The number of people expecting house prices to rise in the next six months fell to 30%, the lowest level since polling started last year, according to the latest report from Property Institute of New Zealand.

According to Property Institute chief executive Ashley Church the latest institute poll points to a sea change in sentiment about house prices and that a definite trend is now visible.

“When we started this data series in November last year, the number of New Zealanders expecting house prices to increase in the next six months outstripped the number of people expecting prices to flatline by a huge margin, but our August poll shows the number of people now expecting house prices to rise, is dwarfed by those expecting property prices to stay the same,” Church said.

Church said those who are expecting no change in prices have jumped from 28% to 45% from last year; while those expecting property price increases have nearly halved from 56% to 30%.

Despite the dramatic change in poll results, Church said it does not reflect widespread sentiment about house prices falling.

“The expectation of a decrease in prices has risen from a low of 8% in November – but it’s still only at 17% - which suggests that people haven’t bought into the hype about a ‘correction’.”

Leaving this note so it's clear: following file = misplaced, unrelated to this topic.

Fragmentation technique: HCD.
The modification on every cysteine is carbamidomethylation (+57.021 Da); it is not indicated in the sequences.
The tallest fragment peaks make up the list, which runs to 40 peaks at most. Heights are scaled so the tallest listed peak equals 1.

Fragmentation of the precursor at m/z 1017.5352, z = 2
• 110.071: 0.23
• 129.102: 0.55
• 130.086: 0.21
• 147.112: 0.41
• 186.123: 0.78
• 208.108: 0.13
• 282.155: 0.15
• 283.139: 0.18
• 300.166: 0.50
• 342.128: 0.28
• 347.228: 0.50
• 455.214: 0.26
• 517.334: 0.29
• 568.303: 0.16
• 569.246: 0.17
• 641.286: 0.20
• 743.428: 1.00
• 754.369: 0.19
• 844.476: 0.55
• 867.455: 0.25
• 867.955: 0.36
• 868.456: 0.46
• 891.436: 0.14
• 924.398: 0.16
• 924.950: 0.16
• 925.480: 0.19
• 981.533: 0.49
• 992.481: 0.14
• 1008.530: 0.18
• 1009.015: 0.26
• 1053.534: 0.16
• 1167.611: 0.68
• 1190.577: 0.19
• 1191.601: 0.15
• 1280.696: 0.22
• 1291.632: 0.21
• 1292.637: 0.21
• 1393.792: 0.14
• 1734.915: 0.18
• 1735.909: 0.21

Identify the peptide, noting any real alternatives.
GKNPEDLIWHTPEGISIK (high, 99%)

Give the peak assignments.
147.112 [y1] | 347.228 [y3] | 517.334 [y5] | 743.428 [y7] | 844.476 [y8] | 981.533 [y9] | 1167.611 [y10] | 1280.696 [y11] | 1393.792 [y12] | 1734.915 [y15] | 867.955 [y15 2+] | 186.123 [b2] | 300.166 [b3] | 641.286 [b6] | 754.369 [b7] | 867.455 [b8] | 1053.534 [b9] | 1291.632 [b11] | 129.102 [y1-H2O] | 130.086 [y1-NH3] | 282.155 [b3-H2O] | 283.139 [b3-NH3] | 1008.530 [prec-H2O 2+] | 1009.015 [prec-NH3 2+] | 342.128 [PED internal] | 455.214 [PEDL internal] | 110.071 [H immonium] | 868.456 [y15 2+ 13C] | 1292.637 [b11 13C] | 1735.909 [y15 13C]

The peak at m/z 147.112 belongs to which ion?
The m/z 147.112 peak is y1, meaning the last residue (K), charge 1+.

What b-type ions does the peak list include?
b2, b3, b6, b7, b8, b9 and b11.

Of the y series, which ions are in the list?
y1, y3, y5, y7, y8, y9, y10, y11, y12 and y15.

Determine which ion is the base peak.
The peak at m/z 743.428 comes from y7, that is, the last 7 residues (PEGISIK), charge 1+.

The results can partly be explained by the fact that this is an election year. Church pointed to recent data released by the Property Institute, in partnership with data company Valocity, which indicated that that there is a direct relationship between elections and a slowdown in the housing market.

“Since April, the trend has been distinct. Whether or not it’s a combination of the election, Reserve Bank constraints on the market or bank rationing of credit, this latest poll shows that Kiwis are not expecting house price inflation to continue at anything like the levels they were expecting just last year.”

Warnings that mortgage interest rates are trending upward were probably also impacting on market perceptions, he said.

“Clearly, many home owners are nervously eyeing their borrowing levels and monitoring interest rates, while investors may also be reassessing their position. It’s a scary time for those who are highly geared,” Church said.

When respondents were asked to rate who has the biggest impact on house prices on a scale of 1-10, foreign investors scored 6.8, developers scored 6.7 and local investors rated 6.0.

The poll was conducted in June by Curia Market Research.

Source:NZAdviseronline.co.nz